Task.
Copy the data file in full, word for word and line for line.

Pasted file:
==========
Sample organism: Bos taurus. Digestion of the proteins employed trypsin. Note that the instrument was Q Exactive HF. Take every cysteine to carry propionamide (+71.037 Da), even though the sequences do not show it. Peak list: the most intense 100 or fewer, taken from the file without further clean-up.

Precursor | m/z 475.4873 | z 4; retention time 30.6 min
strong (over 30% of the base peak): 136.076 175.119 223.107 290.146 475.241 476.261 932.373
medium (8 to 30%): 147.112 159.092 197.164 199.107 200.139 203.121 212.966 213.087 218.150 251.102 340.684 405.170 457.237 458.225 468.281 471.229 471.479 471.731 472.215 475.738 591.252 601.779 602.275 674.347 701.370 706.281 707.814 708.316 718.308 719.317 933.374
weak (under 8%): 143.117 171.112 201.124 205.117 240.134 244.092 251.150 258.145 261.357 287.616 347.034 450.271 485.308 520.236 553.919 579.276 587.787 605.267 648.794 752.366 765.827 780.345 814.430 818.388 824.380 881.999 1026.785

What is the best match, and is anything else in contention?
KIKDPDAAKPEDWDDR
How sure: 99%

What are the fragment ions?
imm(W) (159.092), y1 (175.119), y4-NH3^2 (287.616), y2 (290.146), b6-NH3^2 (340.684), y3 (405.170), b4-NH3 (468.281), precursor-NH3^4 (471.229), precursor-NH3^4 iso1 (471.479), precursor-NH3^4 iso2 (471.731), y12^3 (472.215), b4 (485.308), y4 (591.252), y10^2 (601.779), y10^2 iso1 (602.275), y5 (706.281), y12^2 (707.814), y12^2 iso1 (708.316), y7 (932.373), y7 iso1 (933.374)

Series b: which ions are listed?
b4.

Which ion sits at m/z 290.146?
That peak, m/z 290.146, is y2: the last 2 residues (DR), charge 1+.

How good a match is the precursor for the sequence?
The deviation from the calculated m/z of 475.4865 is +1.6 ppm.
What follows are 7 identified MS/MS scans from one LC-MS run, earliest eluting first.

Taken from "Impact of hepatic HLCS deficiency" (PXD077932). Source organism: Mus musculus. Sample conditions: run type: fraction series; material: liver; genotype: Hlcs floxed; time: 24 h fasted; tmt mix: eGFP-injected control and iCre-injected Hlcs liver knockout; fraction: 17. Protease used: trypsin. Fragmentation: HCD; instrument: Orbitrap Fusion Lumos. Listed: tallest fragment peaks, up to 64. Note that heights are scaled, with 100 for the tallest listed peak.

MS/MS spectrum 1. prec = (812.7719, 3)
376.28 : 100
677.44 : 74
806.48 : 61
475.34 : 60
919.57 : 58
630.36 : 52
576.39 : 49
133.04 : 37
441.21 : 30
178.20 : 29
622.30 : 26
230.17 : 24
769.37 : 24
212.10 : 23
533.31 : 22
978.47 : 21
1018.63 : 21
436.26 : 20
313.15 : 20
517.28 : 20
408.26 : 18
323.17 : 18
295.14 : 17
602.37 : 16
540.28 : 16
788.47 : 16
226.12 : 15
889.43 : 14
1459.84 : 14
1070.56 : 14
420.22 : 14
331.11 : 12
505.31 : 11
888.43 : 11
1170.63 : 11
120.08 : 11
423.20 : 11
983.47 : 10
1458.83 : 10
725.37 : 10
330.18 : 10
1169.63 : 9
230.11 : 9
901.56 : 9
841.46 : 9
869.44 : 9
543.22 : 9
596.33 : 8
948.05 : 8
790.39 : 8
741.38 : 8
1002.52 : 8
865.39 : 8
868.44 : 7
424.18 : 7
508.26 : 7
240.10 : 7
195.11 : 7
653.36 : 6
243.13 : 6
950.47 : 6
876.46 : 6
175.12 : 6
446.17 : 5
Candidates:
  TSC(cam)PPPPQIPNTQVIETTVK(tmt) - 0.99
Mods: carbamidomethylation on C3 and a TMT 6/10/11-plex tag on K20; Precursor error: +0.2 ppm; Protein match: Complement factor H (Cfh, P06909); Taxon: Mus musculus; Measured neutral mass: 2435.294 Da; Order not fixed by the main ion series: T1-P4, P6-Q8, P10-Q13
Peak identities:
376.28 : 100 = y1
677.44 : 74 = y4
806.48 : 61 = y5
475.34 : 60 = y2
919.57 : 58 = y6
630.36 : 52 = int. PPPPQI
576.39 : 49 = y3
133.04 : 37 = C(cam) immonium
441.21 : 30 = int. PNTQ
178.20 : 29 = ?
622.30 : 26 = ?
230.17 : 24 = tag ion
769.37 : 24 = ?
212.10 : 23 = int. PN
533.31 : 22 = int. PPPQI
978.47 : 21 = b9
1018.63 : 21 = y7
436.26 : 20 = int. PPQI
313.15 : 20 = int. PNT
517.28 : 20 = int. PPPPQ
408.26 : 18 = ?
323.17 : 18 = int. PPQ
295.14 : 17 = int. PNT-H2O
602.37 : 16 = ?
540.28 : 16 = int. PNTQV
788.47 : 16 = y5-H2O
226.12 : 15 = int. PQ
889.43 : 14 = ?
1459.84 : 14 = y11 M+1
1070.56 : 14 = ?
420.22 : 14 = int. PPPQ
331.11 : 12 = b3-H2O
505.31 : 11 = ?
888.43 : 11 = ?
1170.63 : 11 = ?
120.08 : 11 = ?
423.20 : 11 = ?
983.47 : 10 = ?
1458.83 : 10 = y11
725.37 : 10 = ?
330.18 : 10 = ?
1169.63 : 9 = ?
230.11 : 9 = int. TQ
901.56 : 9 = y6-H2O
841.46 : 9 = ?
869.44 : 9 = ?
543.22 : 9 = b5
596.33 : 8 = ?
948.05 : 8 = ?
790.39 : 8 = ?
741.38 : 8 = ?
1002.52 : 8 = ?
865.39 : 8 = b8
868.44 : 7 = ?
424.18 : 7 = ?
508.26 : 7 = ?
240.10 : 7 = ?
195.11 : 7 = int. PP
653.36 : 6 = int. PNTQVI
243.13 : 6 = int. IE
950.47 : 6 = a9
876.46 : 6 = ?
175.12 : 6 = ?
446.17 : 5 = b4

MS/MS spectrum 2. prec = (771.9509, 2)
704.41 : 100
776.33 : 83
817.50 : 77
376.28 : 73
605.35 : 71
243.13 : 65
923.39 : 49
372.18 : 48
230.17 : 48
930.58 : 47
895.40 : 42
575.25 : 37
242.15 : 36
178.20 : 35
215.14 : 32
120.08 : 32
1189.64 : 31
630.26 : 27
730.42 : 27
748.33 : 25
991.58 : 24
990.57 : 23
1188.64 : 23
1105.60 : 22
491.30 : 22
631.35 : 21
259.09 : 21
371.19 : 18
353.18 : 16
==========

Sample organism: Bos taurus. Digestion of the proteins employed trypsin. Note that the instrument was Q Exactive HF. Take every cysteine to carry propionamide (+71.037 Da), even though the sequences do not show it. Peak list: the most intense 100 or fewer, taken from the file without further clean-up.

Precursor | m/z 475.4873 | z 4; retention time 30.6 min
strong (over 30% of the base peak): 136.076 175.119 223.107 290.146 475.241 476.261 932.373
medium (8 to 30%): 147.112 159.092 197.164 199.107 200.139 203.121 212.966 213.087 218.150 251.102 340.684 405.170 457.237 458.225 468.281 471.229 471.479 471.731 472.215 475.738 591.252 601.779 602.275 674.347 701.370 706.281 707.814 708.316 718.308 719.317 933.374
weak (under 8%): 143.117 171.112 201.124 205.117 240.134 244.092 251.150 258.145 261.357 287.616 347.034 450.271 485.308 520.236 553.919 579.276 587.787 605.267 648.794 752.366 765.827 780.345 814.430 818.388 824.380 881.999 1026.785

What is the best match, and is anything else in contention?
KIKDPDAAKPEDWDDR
How sure: 99%

What are the fragment ions?
imm(W) (159.092), y1 (175.119), y4-NH3^2 (287.616), y2 (290.146), b6-NH3^2 (340.684), y3 (405.170), b4-NH3 (468.281), precursor-NH3^4 (471.229), precursor-NH3^4 iso1 (471.479), precursor-NH3^4 iso2 (471.731), y12^3 (472.215), b4 (485.308), y4 (591.252), y10^2 (601.779), y10^2 iso1 (602.275), y5 (706.281), y12^2 (707.814), y12^2 iso1 (708.316), y7 (932.373), y7 iso1 (933.374)

Series b: which ions are listed?
b4.

Which ion sits at m/z 290.146?
That peak, m/z 290.146, is y2: the last 2 residues (DR), charge 1+.

How good a match is the precursor for the sequence?
The deviation from the calculated m/z of 475.4865 is +1.6 ppm.
What follows are 7 identified MS/MS scans from one LC-MS run, earliest eluting first.

Taken from "Impact of hepatic HLCS deficiency" (PXD077932). Source organism: Mus musculus. Sample conditions: run type: fraction series; material: liver; genotype: Hlcs floxed; time: 24 h fasted; tmt mix: eGFP-injected control and iCre-injected Hlcs liver knockout; fraction: 17. Protease used: trypsin. Fragmentation: HCD; instrument: Orbitrap Fusion Lumos. Listed: tallest fragment peaks, up to 64. Note that heights are scaled, with 100 for the tallest listed peak.

MS/MS spectrum 1. prec = (812.7719, 3)
376.28 : 100
677.44 : 74
806.48 : 61
475.34 : 60
919.57 : 58
630.36 : 52
576.39 : 49
133.04 : 37
441.21 : 30
178.20 : 29
622.30 : 26
230.17 : 24
769.37 : 24
212.10 : 23
533.31 : 22
978.47 : 21
1018.63 : 21
436.26 : 20
313.15 : 20
517.28 : 20
408.26 : 18
323.17 : 18
295.14 : 17
602.37 : 16
540.28 : 16
788.47 : 16
226.12 : 15
889.43 : 14
1459.84 : 14
1070.56 : 14
420.22 : 14
331.11 : 12
505.31 : 11
888.43 : 11
1170.63 : 11
120.08 : 11
423.20 : 11
983.47 : 10
1458.83 : 10
725.37 : 10
330.18 : 10
1169.63 : 9
230.11 : 9
901.56 : 9
841.46 : 9
869.44 : 9
543.22 : 9
596.33 : 8
948.05 : 8
790.39 : 8
741.38 : 8
1002.52 : 8
865.39 : 8
868.44 : 7
424.18 : 7
508.26 : 7
240.10 : 7
195.11 : 7
653.36 : 6
243.13 : 6
950.47 : 6
876.46 : 6
175.12 : 6
446.17 : 5
Candidates:
  TSC(cam)PPPPQIPNTQVIETTVK(tmt) - 0.99
Mods: carbamidomethylation on C3 and a TMT 6/10/11-plex tag on K20; Precursor error: +0.2 ppm; Protein match: Complement factor H (Cfh, P06909); Taxon: Mus musculus; Measured neutral mass: 2435.294 Da; Order not fixed by the main ion series: T1-P4, P6-Q8, P10-Q13
Peak identities:
376.28 : 100 = y1
677.44 : 74 = y4
806.48 : 61 = y5
475.34 : 60 = y2
919.57 : 58 = y6
630.36 : 52 = int. PPPPQI
576.39 : 49 = y3
133.04 : 37 = C(cam) immonium
441.21 : 30 = int. PNTQ
178.20 : 29 = ?
622.30 : 26 = ?
230.17 : 24 = tag ion
769.37 : 24 = ?
212.10 : 23 = int. PN
533.31 : 22 = int. PPPQI
978.47 : 21 = b9
1018.63 : 21 = y7
436.26 : 20 = int. PPQI
313.15 : 20 = int. PNT
517.28 : 20 = int. PPPPQ
408.26 : 18 = ?
323.17 : 18 = int. PPQ
295.14 : 17 = int. PNT-H2O
602.37 : 16 = ?
540.28 : 16 = int. PNTQV
788.47 : 16 = y5-H2O
226.12 : 15 = int. PQ
889.43 : 14 = ?
1459.84 : 14 = y11 M+1
1070.56 : 14 = ?
420.22 : 14 = int. PPPQ
331.11 : 12 = b3-H2O
505.31 : 11 = ?
888.43 : 11 = ?
1170.63 : 11 = ?
120.08 : 11 = ?
423.20 : 11 = ?
983.47 : 10 = ?
1458.83 : 10 = y11
725.37 : 10 = ?
330.18 : 10 = ?
1169.63 : 9 = ?
230.11 : 9 = int. TQ
901.56 : 9 = y6-H2O
841.46 : 9 = ?
869.44 : 9 = ?
543.22 : 9 = b5
596.33 : 8 = ?
948.05 : 8 = ?
790.39 : 8 = ?
741.38 : 8 = ?
1002.52 : 8 = ?
865.39 : 8 = b8
868.44 : 7 = ?
424.18 : 7 = ?
508.26 : 7 = ?
240.10 : 7 = ?
195.11 : 7 = int. PP
653.36 : 6 = int. PNTQVI
243.13 : 6 = int. IE
950.47 : 6 = a9
876.46 : 6 = ?
175.12 : 6 = ?
446.17 : 5 = b4

MS/MS spectrum 2. prec = (771.9509, 2)
704.41 : 100
776.33 : 83
817.50 : 77
376.28 : 73
605.35 : 71
243.13 : 65
923.39 : 49
372.18 : 48
230.17 : 48
930.58 : 47
895.40 : 42
575.25 : 37
242.15 : 36
178.20 : 35
215.14 : 32
120.08 : 32
1189.64 : 31
630.26 : 27
730.42 : 27
748.33 : 25
991.58 : 24
990.57 : 23
1188.64 : 23
1105.60 : 22
491.30 : 22
631.35 : 21
259.09 : 21
371.19 : 18
353.18 : 16